Ultra-Luxury Clients Value Refinement, Says Pinto General Director

When we think of royal palaces and otherwise opulent interiors, maximalism comes to mind. Pietro Scaglione is a champion of the design ethos. As the artistic director of the Paris-based design company Pinto he leads projects in some of the most over-the-top interiors on land, at sea in yachts and in the air by way of private jets. 

The brand’s portfolio includes residences for billionaires worldwide, including the royal families of Saudi Arabia and Qatar. In recent years, the latter purchased the Dudley House, among the most expensive properties in London, and hired the brand’s late founder, Alberto Pinto, to renovate the home to its original lavishness. After Pinto’s death in 2012, Mr. Scaglione, alongside the company’s new owner, Fahad Hariri, continued the brand’s mission to design for the world’s ultra-wealthy.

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The company took a more minimal direction with the Wales, a hotel-to-condo conversion that hit the market in early 2022. The neo-renaissance building, located at 1295 Madison Avenue in Manhattan’s Upper East Side neighborhood, features a tame lobby by Pinto’s standards. High-contrast gold and black artwork line the walls and desilvered mirrors reflect a brass chandelier hanging from a coffered ceiling. The penthouse, on sale for $23 million, was shopped around to celebrities including Scarlett Johansson and Colin Jost. The full-floor residence comes surrounded by an impressive 3,114-square-foot terrace.

“Our work is sometimes simple and quiet,” Mr. Scaglione said. “The refinement is in the details—the details of the fabrics, stitching, knots and buttons.” 

Mansion Global caught up with Mr. Scaglione from the company’s headquarters in Paris to learn more about his perspective on maximalism, designing for the ultra-rich and the reasoning behind design choices he’s made in his homes.

Mansion Global: What’s the most luxurious room in your home?

Pietro Scaglione: I have my apartment in Paris and my country house in Brittany. In Brittany, I love my dining room because of the huge fireplace, and it’s the room closest to the open kitchen. We host a lot of friends there, and it’s a good place to share everything from coffee to dinner. In Paris, the apartment is small, comfortable and cozy, and I enjoy the kitchen because I’m always cooking for my family and friends who visit.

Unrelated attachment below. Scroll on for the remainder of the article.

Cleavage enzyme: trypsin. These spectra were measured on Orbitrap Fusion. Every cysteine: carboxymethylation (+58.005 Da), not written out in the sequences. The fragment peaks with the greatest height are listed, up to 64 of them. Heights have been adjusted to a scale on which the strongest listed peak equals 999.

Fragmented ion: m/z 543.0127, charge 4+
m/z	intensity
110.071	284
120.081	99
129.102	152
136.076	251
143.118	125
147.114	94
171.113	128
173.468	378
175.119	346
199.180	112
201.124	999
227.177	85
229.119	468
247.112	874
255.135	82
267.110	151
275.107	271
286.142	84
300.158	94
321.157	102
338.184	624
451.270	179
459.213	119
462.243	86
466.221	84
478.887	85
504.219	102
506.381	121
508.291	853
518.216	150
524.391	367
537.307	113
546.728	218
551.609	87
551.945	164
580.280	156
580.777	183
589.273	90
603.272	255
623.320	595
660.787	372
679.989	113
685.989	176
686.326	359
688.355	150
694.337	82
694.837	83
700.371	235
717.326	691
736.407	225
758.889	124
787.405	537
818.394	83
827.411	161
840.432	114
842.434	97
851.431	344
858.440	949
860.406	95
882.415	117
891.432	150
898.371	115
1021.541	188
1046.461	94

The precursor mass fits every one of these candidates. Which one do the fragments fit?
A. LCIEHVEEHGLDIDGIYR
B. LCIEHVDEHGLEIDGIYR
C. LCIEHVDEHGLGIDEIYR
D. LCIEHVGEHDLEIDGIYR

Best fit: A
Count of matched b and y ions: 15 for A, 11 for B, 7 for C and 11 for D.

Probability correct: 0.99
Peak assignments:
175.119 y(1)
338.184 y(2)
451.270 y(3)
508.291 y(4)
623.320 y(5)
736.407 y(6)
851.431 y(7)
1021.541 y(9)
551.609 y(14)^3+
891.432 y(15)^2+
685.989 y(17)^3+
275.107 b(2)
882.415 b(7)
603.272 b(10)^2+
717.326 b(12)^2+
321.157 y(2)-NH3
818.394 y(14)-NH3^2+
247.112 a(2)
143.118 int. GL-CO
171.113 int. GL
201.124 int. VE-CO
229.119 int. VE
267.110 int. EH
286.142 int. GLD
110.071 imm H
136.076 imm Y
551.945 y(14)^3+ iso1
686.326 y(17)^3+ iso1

MG: Since you’ve designed lavish interiors all over the globe, what would you suggest to level up a small kitchen?

PS: My first wish is always to double the work surfaces. Then, make sure it’s well-equipped. In my Paris apartment, I have a lot of knives and plenty of equipment. Pinto’s idea is always to entertain and share with family and friends, and make the space livable. Sometimes we make a kitchen look like a salon by adding a little couch or something. This makes it comfortable and not just functional. In my Paris apartment, I added bar stools for people to sit and gather in the kitchen. If you can, carve out an area where you can eat breakfast in the kitchen. It’s nice to be able to share the experience of preparing a meal with all those close to you.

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MG: What’s the motivation behind the maximalism approach to interior design in super-luxury homes?

PS: At Pinto, for a long, long time, we’ve chosen to mix identity, to mix different periods and different centuries. This exercise is not new, as Coco Chanel did it with her apartment, where she mixed Art Deco with 15th- and 16th-century pieces. All that energy is amazing because it creates a vibrant, warm atmosphere. We love to mix in plenty of objects. It’s nice to have collections. Collections aren’t easy. It takes time to make acquisitions and build a collection, and time is luxury for our clients and for us.

MG: When the Wales finally wrapped up construction, what ended up being your favorite room?

PS: Of course, it’s the lobby. The building was a hotel before, and the entrance is huge. We spent more time on this area than other parts of the building. We wanted to make an impactful first impression, and the entrance is the best place for it. This lobby is so long, you have time to be involved. We opted for a clean entrance without excessive decorative details to create a mood of simplicity. 

MG: What’s next for you, and what are you looking forward to in 2023?

PS: I’m working on two areas, interiors and the Pinto collections including furniture, china and tableware. We are designing a collection of knives, forks, glasses, tablecloths and objects for the table. We’re expanding into bed linens because it reflects the essentials of home. 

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MG: What is your personal definition of luxury?

PS: For me, it comes down to generosity. To share with everyone, from your closest friends to new acquaintances. This is very much ingrained in the DNA of Pinto. Alberto was always someone to host dinner parties, huge or small. He was a very generous person. In interiors, it’s creating a welcoming atmosphere. … More than the dimensions of apartments or big, important paintings or collections, the most important aspect of luxury is creating a warming place to receive your guests, whether or not they’re billionaires.

This interview has been edited for length and clarity.